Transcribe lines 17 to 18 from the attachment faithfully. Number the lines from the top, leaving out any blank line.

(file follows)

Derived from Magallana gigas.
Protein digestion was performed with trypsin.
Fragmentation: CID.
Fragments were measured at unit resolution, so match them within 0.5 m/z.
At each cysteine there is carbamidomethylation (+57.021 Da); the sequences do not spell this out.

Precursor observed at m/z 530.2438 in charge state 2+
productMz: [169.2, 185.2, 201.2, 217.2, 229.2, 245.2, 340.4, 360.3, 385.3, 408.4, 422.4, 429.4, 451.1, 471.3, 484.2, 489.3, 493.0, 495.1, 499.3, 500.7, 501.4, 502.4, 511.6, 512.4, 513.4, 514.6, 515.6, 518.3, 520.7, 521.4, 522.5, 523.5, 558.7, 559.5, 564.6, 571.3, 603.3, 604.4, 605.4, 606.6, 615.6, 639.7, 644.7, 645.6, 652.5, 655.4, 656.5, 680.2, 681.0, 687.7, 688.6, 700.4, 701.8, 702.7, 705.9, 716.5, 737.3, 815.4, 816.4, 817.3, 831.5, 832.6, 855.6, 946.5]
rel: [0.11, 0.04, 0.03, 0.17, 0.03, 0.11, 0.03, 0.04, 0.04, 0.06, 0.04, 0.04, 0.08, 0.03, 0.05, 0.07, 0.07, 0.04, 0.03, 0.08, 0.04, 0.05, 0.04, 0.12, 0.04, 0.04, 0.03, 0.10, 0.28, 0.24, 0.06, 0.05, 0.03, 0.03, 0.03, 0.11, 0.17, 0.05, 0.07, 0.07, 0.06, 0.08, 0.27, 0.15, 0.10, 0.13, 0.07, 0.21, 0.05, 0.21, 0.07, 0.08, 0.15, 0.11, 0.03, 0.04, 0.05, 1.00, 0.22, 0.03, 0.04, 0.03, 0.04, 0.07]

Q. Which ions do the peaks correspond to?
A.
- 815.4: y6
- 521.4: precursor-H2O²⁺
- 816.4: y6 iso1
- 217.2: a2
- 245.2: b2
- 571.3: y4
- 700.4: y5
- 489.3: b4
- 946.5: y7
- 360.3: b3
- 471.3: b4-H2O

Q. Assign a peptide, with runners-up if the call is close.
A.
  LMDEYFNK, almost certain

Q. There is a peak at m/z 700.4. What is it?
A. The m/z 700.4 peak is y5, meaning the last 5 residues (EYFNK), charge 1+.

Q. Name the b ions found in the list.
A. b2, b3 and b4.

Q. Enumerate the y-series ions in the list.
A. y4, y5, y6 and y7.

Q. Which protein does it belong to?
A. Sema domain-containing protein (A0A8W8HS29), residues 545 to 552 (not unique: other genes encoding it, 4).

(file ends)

- 700.4: y5
- 489.3: b4